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Studebaker musical horns....for real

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  • Studebaker musical horns....for real

    http://i230.photobucket.com/albums/e...g?t=1283504074
    Richard Quinn
    Editor emeritus: Antique Studebaker Review

  • #2
    Mr. Quinn,
    The depth and breadth of your Studeknowledge truly astounds me. I know it comes with countless years of research and personal dedication. A tip of my hat to you!
    ~Matt Connor
    ~Matt Connor
    '59 Lark 2-door

    Comment


    • #3
      Your new 41 is amazing, I love a good barn find story. I hope at some point you can post a sound bite of those horns for us.
      Neat as they are though, they don't really enhance the natural beauty the car already has.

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      • #4
        Thanks Richard
        What a great story.I never cease to be amazed at the unusual,bordering onto weird items that were available.
        A.C.Moisley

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        • #5
          I love that ad copy. Where on earth would those in the ad be mounted for your car?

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          • #6
            Amazing...
            What's old is new is old..... The truckers have embraced train horns
            (And too bad the 'new' is just loud, and not melodic at all)....
            Jeff

            HTIH (Hope The Info Helps)

            Jeff


            Get your facts first, and then you can distort them as much as you please. Mark Twain



            Note: SDC# 070190 (and earlier...)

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            • #7
              Note, according to the ad copy, every (not most or many, but every) man, woman, and child knows the tune, "Merrily We Roll Along."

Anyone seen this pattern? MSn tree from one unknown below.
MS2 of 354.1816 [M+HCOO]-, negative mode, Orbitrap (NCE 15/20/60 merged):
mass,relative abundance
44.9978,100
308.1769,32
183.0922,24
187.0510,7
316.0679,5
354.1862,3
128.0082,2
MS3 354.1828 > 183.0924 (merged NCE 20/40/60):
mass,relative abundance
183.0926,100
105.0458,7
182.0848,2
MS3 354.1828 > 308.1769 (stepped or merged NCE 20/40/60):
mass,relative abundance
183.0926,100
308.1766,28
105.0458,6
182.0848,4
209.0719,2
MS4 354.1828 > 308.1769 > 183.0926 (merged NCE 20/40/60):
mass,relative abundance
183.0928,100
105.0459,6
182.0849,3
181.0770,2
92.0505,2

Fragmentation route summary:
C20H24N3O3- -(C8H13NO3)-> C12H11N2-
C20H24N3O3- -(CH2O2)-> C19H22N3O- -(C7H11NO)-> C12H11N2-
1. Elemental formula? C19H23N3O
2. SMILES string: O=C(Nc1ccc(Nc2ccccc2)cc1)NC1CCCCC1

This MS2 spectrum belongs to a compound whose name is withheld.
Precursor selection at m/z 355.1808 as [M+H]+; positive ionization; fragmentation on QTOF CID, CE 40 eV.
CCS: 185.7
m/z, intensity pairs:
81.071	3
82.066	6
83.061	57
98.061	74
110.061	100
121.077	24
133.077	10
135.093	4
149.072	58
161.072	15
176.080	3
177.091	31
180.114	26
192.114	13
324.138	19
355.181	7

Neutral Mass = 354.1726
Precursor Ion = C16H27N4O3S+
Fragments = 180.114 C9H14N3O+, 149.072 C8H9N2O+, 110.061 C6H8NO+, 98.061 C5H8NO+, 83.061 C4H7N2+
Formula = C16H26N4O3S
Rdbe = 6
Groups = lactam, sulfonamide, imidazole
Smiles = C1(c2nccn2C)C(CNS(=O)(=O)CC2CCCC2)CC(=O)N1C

Amazing, the depth of knowledge the entire populace formerly possessed. <GGG>
              We've got to quit saying, "How stupid can you be?" Too many people are taking it as a challenge.

              Ayn Rand:
              "You can avoid reality, but you cannot avoid the consequences of avoiding reality."

              G. K. Chesterton: This triangle of truisms, of father, mother, and child, cannot be destroyed; it can only destroy those civilizations which disregard it.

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              • #8
                John Clary
                Greer, SC

                SDC member since 1975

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                • #9
                  I don't know if "every man, woman and child" know "Merrily we Roll Along", but I do. Now via the power of suggestion, that tune is stuck in my head, running over and over and over... On a related note (pardon the pun), how, in the days before microchips, could you get a set of horns to play a tune like that? Was it set up like a music box with a disc or cylinder that rotated and had pins that opened valves?
                  John
                  1950 Champion
                  W-3 4 Dr. Sedan
                  Holdrege NE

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                  • #10
                    Shortly after WWII our grade school principal took us to Detroit to tour the Dodge plant. There were about 30 of us and a bunch of country kids even got to eat in an executive dining room. After the tour he drove his new Dodge sedan home. Enroute to the downtown area at one point in our experience we passed through the inner city. Detroit was on a roll with auto production and jobs were good. I noticed many big sedans with a big "V " emblem on the hood parked on the street in front of the apartment houses. Some had big air horns mounted on the hood. Being a car nut even then I asked the principal what kind of car they were. He didn't want too say he didn't know, so he said I think the cars are "Vikings". There weren't many "Vikings" or Cadillacs in the rural area where I lived until an Oldsmobile-Cadillac dealership opened.
                    "Growing old is mandatory, but growing up is optional." author unknown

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                    • #11
                      If I recall the explanation given to me, it was a disc, an electric motor to rotate it and the thing worked along the line that a Player Piano did.

                      By the by didn't Merrily we roll along and Mary had a little lamb share the same melody?
                      Home of the famous Mr. Ed!
                      K.I.S.S. Keep It Simple Studebaker!
                      Ron Smith
                      Where the heck is Fawn Lodge, CA?

                      Comment


                      • #12